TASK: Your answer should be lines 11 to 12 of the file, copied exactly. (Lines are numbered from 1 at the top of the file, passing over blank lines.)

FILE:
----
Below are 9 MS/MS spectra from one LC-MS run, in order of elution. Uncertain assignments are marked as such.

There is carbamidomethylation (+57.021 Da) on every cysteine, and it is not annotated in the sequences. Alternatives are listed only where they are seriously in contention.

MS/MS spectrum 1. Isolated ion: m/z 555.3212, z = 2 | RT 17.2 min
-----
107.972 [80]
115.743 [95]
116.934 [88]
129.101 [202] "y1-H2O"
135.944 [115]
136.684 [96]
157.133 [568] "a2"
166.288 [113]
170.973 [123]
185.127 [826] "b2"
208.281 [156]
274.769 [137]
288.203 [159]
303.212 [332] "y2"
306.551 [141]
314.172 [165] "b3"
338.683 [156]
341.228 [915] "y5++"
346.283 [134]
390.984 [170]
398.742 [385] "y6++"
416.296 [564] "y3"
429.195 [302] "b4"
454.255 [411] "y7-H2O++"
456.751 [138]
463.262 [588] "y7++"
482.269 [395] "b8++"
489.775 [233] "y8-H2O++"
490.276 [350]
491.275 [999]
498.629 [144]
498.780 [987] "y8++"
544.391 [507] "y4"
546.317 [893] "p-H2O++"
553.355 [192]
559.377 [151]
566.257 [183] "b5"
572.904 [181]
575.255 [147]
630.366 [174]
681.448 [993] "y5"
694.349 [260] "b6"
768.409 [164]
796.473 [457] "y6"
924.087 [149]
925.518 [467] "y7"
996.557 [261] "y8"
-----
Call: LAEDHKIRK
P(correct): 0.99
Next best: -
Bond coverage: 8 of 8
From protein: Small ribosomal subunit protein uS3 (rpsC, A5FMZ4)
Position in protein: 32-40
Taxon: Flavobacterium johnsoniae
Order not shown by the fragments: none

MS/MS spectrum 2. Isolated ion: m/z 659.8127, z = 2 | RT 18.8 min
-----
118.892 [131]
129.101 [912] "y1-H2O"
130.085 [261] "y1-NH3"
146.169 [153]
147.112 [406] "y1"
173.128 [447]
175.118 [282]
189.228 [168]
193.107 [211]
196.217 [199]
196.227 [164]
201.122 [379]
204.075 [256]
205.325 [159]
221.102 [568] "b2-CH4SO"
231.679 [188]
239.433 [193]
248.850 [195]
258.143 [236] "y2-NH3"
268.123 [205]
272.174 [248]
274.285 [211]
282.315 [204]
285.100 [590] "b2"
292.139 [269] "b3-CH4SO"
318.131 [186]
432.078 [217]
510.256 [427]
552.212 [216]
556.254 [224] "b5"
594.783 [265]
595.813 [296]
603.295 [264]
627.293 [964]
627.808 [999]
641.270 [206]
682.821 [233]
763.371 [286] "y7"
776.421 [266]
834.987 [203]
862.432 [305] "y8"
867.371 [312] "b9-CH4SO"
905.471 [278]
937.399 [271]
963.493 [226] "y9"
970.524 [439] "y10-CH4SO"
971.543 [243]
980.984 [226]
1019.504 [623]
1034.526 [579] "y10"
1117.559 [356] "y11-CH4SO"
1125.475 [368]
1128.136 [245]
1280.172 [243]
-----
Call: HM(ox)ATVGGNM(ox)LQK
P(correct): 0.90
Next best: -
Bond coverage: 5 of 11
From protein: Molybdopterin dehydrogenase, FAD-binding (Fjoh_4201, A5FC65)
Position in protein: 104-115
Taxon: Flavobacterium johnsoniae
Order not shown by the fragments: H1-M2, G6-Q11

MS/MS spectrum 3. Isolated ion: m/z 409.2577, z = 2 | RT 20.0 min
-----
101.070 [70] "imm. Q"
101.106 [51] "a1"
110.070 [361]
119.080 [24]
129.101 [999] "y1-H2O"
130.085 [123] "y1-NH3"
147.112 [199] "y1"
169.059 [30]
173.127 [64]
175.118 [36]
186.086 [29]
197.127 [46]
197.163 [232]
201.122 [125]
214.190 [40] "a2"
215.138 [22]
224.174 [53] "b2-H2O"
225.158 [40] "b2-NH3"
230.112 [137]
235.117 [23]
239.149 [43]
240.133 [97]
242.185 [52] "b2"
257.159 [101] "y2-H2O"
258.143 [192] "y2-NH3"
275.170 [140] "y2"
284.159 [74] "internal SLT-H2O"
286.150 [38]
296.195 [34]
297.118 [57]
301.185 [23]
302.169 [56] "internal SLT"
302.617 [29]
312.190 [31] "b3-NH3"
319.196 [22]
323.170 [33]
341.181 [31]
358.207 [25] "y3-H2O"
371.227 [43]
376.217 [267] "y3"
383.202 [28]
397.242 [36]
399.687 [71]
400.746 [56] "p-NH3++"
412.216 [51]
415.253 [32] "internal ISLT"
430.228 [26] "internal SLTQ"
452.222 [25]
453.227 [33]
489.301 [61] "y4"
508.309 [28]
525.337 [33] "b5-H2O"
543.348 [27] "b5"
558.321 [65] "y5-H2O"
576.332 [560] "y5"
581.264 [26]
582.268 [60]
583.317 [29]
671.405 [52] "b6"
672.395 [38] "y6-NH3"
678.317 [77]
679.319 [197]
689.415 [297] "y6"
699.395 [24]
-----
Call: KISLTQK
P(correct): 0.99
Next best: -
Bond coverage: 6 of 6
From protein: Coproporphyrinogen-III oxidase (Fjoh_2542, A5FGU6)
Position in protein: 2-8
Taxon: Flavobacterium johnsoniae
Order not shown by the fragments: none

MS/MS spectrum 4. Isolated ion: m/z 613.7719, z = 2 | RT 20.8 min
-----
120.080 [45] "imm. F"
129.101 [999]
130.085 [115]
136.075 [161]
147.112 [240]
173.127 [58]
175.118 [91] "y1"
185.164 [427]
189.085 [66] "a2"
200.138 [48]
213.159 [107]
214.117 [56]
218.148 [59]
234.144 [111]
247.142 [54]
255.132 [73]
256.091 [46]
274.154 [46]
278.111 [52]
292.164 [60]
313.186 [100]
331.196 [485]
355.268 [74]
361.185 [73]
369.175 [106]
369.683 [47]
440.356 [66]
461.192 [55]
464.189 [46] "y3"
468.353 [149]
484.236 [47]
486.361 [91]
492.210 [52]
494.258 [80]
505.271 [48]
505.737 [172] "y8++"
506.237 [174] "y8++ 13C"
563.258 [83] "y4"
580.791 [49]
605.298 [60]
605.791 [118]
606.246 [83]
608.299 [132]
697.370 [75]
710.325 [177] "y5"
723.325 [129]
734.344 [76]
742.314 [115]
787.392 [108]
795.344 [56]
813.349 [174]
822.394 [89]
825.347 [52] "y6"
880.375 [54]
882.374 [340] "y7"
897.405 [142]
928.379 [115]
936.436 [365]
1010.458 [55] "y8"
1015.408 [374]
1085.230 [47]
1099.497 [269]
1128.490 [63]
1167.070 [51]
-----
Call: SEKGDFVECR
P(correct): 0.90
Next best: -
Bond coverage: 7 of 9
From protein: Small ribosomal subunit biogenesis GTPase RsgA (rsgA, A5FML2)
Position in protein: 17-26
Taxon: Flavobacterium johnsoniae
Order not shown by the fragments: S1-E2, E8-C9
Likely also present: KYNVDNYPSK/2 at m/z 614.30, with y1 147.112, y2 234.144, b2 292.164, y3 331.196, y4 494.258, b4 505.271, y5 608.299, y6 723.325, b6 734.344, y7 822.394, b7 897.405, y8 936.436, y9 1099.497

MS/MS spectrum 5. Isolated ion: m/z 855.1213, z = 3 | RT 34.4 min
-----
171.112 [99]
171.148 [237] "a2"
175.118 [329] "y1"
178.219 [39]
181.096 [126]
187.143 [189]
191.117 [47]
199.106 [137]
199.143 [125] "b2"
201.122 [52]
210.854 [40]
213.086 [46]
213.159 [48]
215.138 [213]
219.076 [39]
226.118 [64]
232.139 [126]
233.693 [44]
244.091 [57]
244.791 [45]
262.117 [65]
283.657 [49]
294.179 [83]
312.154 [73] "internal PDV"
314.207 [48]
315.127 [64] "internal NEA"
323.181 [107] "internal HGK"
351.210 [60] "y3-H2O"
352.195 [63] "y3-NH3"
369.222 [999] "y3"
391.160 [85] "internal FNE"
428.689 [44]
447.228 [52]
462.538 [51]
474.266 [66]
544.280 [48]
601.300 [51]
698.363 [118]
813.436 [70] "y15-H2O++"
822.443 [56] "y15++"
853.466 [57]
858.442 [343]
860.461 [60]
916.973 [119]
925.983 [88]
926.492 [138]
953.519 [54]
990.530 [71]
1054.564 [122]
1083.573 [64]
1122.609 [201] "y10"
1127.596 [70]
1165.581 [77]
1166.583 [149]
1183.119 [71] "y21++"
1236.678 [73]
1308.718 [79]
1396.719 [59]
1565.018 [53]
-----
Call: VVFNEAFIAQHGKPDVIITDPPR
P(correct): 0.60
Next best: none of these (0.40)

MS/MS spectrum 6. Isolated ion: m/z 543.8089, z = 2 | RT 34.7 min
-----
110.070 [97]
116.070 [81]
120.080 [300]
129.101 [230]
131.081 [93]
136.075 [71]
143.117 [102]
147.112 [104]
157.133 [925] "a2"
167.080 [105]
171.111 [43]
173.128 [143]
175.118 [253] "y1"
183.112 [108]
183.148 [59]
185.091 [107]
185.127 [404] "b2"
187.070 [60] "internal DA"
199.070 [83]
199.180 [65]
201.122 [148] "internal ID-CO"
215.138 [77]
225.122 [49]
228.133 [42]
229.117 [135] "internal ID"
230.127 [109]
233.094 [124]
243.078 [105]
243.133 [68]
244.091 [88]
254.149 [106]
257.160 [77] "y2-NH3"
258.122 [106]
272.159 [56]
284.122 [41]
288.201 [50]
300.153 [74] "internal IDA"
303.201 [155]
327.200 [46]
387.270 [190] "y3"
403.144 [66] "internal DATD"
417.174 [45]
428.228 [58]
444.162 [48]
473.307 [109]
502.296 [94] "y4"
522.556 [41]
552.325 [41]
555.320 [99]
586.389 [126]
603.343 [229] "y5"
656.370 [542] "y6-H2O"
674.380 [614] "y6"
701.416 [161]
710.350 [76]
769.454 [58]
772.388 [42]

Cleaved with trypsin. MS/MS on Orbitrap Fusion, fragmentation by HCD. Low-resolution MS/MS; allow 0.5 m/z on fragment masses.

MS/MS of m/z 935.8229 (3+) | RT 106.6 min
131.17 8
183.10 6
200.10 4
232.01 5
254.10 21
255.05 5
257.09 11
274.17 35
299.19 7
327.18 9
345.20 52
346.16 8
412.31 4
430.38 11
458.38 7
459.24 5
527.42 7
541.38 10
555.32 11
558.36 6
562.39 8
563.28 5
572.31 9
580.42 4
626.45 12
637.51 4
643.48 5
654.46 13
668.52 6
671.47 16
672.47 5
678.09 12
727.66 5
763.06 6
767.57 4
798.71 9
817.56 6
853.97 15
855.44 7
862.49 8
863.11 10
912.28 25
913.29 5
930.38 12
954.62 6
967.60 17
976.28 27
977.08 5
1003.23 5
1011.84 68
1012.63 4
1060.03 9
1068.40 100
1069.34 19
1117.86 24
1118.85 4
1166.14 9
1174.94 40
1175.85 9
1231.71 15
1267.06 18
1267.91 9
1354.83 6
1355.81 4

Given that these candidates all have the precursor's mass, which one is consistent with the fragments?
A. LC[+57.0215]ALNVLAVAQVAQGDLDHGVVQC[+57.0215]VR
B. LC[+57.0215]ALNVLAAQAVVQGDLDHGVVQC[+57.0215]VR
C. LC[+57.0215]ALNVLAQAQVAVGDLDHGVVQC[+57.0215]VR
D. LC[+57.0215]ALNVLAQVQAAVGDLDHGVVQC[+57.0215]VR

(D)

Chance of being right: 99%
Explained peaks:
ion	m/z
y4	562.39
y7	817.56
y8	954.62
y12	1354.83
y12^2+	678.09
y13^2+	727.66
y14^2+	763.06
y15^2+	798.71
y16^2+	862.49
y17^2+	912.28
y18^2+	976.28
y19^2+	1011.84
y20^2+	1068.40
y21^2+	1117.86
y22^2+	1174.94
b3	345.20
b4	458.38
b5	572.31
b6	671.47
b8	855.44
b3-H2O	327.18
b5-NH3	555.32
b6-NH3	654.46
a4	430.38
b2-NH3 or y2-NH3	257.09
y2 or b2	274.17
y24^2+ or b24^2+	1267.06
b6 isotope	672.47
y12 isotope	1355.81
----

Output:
157.133 [568] "a2"
166.288 [113]